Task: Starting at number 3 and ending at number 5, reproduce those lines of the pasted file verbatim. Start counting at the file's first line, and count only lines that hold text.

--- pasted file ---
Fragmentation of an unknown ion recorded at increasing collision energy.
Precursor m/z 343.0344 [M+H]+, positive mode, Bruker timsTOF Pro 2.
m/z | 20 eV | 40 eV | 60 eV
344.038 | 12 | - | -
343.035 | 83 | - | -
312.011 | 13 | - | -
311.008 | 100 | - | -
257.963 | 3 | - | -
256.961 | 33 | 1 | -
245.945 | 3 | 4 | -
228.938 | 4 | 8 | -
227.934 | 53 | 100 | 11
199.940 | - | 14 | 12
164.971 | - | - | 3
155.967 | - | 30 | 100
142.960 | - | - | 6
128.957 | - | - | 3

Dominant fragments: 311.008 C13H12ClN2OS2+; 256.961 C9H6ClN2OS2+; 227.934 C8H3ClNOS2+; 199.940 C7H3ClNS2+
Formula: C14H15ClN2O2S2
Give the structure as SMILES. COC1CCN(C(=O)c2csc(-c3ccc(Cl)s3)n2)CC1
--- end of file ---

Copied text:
m/z | 20 eV | 40 eV | 60 eV
344.038 | 12 | - | -
343.035 | 83 | - | -